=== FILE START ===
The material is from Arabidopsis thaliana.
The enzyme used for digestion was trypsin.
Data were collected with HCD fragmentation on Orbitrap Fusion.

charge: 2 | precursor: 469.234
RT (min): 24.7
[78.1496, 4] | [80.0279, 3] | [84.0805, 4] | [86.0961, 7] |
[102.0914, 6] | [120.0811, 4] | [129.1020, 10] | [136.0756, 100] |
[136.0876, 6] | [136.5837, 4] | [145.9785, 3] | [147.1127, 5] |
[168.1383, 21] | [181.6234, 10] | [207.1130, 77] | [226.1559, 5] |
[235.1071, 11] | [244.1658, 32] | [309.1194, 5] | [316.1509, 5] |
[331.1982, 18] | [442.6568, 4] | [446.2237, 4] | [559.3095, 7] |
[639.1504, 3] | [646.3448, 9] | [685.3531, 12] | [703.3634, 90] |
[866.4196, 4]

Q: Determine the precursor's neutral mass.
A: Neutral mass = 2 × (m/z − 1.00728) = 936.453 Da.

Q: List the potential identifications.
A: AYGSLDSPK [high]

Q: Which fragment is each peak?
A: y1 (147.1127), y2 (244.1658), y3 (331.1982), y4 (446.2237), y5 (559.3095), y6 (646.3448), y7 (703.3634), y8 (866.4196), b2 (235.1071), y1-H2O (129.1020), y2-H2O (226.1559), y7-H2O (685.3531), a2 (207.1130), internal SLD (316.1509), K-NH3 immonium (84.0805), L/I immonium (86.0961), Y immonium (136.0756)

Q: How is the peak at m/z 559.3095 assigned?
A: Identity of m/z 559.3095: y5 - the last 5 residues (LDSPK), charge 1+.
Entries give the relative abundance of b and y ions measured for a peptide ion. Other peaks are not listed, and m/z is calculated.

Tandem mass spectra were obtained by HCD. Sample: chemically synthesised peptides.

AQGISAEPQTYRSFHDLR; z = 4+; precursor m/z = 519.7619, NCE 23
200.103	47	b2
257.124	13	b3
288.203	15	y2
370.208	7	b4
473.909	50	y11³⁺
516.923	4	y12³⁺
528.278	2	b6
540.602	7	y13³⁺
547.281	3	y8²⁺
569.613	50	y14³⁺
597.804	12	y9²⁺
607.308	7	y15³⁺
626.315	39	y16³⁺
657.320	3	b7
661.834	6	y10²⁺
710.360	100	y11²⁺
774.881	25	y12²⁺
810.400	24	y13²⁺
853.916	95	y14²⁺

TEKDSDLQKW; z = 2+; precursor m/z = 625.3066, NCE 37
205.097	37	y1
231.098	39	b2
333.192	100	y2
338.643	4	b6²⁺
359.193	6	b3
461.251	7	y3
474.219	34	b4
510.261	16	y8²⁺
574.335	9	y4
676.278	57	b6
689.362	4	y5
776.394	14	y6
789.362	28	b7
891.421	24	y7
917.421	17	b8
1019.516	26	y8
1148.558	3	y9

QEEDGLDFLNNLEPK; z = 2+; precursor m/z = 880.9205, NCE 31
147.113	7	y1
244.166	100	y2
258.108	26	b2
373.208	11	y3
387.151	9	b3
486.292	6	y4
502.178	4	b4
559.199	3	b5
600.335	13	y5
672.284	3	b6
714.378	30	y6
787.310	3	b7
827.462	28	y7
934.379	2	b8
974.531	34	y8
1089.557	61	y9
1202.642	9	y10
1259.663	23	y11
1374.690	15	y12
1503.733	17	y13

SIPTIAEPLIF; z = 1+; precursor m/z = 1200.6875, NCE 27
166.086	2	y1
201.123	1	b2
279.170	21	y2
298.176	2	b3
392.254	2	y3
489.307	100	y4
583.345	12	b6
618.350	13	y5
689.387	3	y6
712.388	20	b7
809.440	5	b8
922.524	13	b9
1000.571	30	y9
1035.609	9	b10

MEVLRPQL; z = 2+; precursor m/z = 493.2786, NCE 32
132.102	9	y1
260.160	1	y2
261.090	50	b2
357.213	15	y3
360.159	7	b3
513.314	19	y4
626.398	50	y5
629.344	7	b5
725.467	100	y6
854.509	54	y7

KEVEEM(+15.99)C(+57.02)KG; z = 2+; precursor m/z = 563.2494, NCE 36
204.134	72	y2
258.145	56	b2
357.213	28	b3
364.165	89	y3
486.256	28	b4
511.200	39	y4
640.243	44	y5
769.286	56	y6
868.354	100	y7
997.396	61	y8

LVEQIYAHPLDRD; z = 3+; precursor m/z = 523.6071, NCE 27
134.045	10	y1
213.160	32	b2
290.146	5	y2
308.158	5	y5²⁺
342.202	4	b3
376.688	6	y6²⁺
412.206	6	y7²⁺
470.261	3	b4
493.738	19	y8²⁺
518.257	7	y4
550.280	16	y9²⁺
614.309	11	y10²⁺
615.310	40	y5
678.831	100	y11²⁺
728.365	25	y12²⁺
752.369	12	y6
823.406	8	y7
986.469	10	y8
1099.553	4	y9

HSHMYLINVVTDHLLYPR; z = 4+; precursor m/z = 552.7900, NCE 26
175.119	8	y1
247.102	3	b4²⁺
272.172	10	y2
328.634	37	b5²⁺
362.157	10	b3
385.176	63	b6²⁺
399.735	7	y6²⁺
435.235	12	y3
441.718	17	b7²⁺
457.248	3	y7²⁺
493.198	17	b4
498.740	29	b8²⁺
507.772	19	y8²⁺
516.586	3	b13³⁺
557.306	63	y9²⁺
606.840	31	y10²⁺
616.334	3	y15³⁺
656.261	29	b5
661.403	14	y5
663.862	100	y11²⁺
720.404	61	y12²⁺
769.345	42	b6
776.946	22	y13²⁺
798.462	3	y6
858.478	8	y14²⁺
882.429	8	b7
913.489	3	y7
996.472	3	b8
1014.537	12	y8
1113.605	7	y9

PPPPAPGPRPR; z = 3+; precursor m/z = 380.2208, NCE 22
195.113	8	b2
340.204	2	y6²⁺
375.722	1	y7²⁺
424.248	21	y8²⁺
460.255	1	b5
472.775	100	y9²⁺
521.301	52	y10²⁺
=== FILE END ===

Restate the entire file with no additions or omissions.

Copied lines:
The material is from Arabidopsis thaliana.
The enzyme used for digestion was trypsin.
Data were collected with HCD fragmentation on Orbitrap Fusion.

charge: 2 | precursor: 469.234
RT (min): 24.7
[78.1496, 4] | [80.0279, 3] | [84.0805, 4] | [86.0961, 7] |
[102.0914, 6] | [120.0811, 4] | [129.1020, 10] | [136.0756, 100] |
[136.0876, 6] | [136.5837, 4] | [145.9785, 3] | [147.1127, 5] |
[168.1383, 21] | [181.6234, 10] | [207.1130, 77] | [226.1559, 5] |
[235.1071, 11] | [244.1658, 32] | [309.1194, 5] | [316.1509, 5] |
[331.1982, 18] | [442.6568, 4] | [446.2237, 4] | [559.3095, 7] |
[639.1504, 3] | [646.3448, 9] | [685.3531, 12] | [703.3634, 90] |
[866.4196, 4]

Q: Determine the precursor's neutral mass.
A: Neutral mass = 2 × (m/z − 1.00728) = 936.453 Da.

Q: List the potential identifications.
A: AYGSLDSPK [high]

Q: Which fragment is each peak?
A: y1 (147.1127), y2 (244.1658), y3 (331.1982), y4 (446.2237), y5 (559.3095), y6 (646.3448), y7 (703.3634), y8 (866.4196), b2 (235.1071), y1-H2O (129.1020), y2-H2O (226.1559), y7-H2O (685.3531), a2 (207.1130), internal SLD (316.1509), K-NH3 immonium (84.0805), L/I immonium (86.0961), Y immonium (136.0756)

Q: How is the peak at m/z 559.3095 assigned?
A: Identity of m/z 559.3095: y5 - the last 5 residues (LDSPK), charge 1+.
Entries give the relative abundance of b and y ions measured for a peptide ion. Other peaks are not listed, and m/z is calculated.

Tandem mass spectra were obtained by HCD. Sample: chemically synthesised peptides.

AQGISAEPQTYRSFHDLR; z = 4+; precursor m/z = 519.7619, NCE 23
200.103	47	b2
257.124	13	b3
288.203	15	y2
370.208	7	b4
473.909	50	y11³⁺
516.923	4	y12³⁺
528.278	2	b6
540.602	7	y13³⁺
547.281	3	y8²⁺
569.613	50	y14³⁺
597.804	12	y9²⁺
607.308	7	y15³⁺
626.315	39	y16³⁺
657.320	3	b7
661.834	6	y10²⁺
710.360	100	y11²⁺
774.881	25	y12²⁺
810.400	24	y13²⁺
853.916	95	y14²⁺

TEKDSDLQKW; z = 2+; precursor m/z = 625.3066, NCE 37
205.097	37	y1
231.098	39	b2
333.192	100	y2
338.643	4	b6²⁺
359.193	6	b3
461.251	7	y3
474.219	34	b4
510.261	16	y8²⁺
574.335	9	y4
676.278	57	b6
689.362	4	y5
776.394	14	y6
789.362	28	b7
891.421	24	y7
917.421	17	b8
1019.516	26	y8
1148.558	3	y9

QEEDGLDFLNNLEPK; z = 2+; precursor m/z = 880.9205, NCE 31
147.113	7	y1
244.166	100	y2
258.108	26	b2
373.208	11	y3
387.151	9	b3
486.292	6	y4
502.178	4	b4
559.199	3	b5
600.335	13	y5
672.284	3	b6
714.378	30	y6
787.310	3	b7
827.462	28	y7
934.379	2	b8
974.531	34	y8
1089.557	61	y9
1202.642	9	y10
1259.663	23	y11
1374.690	15	y12
1503.733	17	y13

SIPTIAEPLIF; z = 1+; precursor m/z = 1200.6875, NCE 27
166.086	2	y1
201.123	1	b2
279.170	21	y2
298.176	2	b3
392.254	2	y3
489.307	100	y4
583.345	12	b6
618.350	13	y5
689.387	3	y6
712.388	20	b7
809.440	5	b8
922.524	13	b9
1000.571	30	y9
1035.609	9	b10

MEVLRPQL; z = 2+; precursor m/z = 493.2786, NCE 32
132.102	9	y1
260.160	1	y2
261.090	50	b2
357.213	15	y3
360.159	7	b3
513.314	19	y4
626.398	50	y5
629.344	7	b5
725.467	100	y6
854.509	54	y7

KEVEEM(+15.99)C(+57.02)KG; z = 2+; precursor m/z = 563.2494, NCE 36
204.134	72	y2
258.145	56	b2
357.213	28	b3
364.165	89	y3
486.256	28	b4
511.200	39	y4
640.243	44	y5
769.286	56	y6
868.354	100	y7
997.396	61	y8

LVEQIYAHPLDRD; z = 3+; precursor m/z = 523.6071, NCE 27
134.045	10	y1
213.160	32	b2
290.146	5	y2
308.158	5	y5²⁺
342.202	4	b3
376.688	6	y6²⁺
412.206	6	y7²⁺
470.261	3	b4
493.738	19	y8²⁺
518.257	7	y4
550.280	16	y9²⁺
614.309	11	y10²⁺
615.310	40	y5
678.831	100	y11²⁺
728.365	25	y12²⁺
752.369	12	y6
823.406	8	y7
986.469	10	y8
1099.553	4	y9

HSHMYLINVVTDHLLYPR; z = 4+; precursor m/z = 552.7900, NCE 26
175.119	8	y1
247.102	3	b4²⁺
272.172	10	y2
328.634	37	b5²⁺
362.157	10	b3
385.176	63	b6²⁺
399.735	7	y6²⁺
435.235	12	y3
441.718	17	b7²⁺
457.248	3	y7²⁺
493.198	17	b4
498.740	29	b8²⁺
507.772	19	y8²⁺
516.586	3	b13³⁺
557.306	63	y9²⁺
606.840	31	y10²⁺
616.334	3	y15³⁺
656.261	29	b5
661.403	14	y5
663.862	100	y11²⁺
720.404	61	y12²⁺
769.345	42	b6
776.946	22	y13²⁺
798.462	3	y6
858.478	8	y14²⁺
882.429	8	b7
913.489	3	y7
996.472	3	b8
1014.537	12	y8
1113.605	7	y9

PPPPAPGPRPR; z = 3+; precursor m/z = 380.2208, NCE 22
195.113	8	b2
340.204	2	y6²⁺
375.722	1	y7²⁺
424.248	21	y8²⁺
460.255	1	b5
472.775	100	y9²⁺
521.301	52	y10²⁺